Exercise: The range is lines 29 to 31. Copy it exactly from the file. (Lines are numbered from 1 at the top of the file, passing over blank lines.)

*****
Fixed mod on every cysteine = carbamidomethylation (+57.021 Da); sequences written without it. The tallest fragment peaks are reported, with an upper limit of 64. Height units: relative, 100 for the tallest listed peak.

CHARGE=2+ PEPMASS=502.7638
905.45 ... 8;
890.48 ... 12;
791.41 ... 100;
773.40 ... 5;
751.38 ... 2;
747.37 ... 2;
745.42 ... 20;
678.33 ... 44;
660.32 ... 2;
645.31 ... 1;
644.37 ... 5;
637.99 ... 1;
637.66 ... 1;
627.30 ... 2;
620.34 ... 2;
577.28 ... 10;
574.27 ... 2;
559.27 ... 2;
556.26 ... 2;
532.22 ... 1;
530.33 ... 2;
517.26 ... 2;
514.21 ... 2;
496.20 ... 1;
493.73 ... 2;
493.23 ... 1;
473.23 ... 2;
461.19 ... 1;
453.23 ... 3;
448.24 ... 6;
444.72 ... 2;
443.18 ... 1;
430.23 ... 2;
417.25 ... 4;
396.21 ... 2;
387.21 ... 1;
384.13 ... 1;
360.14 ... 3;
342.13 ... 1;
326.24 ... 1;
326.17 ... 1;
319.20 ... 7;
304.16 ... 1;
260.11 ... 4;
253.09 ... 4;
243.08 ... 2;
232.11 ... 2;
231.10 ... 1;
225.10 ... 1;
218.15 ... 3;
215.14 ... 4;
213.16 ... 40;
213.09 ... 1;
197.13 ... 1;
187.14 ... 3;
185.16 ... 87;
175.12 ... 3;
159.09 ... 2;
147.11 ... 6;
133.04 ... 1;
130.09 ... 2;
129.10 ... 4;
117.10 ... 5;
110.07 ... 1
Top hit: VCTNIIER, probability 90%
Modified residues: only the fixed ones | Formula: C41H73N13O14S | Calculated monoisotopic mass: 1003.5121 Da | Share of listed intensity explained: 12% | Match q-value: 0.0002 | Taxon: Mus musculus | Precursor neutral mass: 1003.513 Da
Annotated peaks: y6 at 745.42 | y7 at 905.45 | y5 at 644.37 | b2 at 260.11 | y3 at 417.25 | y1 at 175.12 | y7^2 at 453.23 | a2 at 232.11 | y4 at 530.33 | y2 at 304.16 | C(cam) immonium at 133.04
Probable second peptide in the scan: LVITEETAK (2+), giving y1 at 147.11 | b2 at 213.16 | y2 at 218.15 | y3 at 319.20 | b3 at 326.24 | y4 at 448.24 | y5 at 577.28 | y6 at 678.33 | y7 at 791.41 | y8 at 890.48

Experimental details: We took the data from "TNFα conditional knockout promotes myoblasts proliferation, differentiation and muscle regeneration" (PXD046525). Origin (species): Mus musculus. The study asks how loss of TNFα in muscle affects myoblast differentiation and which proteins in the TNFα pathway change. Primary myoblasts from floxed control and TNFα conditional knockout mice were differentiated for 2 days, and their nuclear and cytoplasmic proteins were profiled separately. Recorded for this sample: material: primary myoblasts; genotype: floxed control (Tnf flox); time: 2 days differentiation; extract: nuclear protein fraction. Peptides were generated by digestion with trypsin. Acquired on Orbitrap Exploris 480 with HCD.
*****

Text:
473.23 ... 2;
461.19 ... 1;
453.23 ... 3;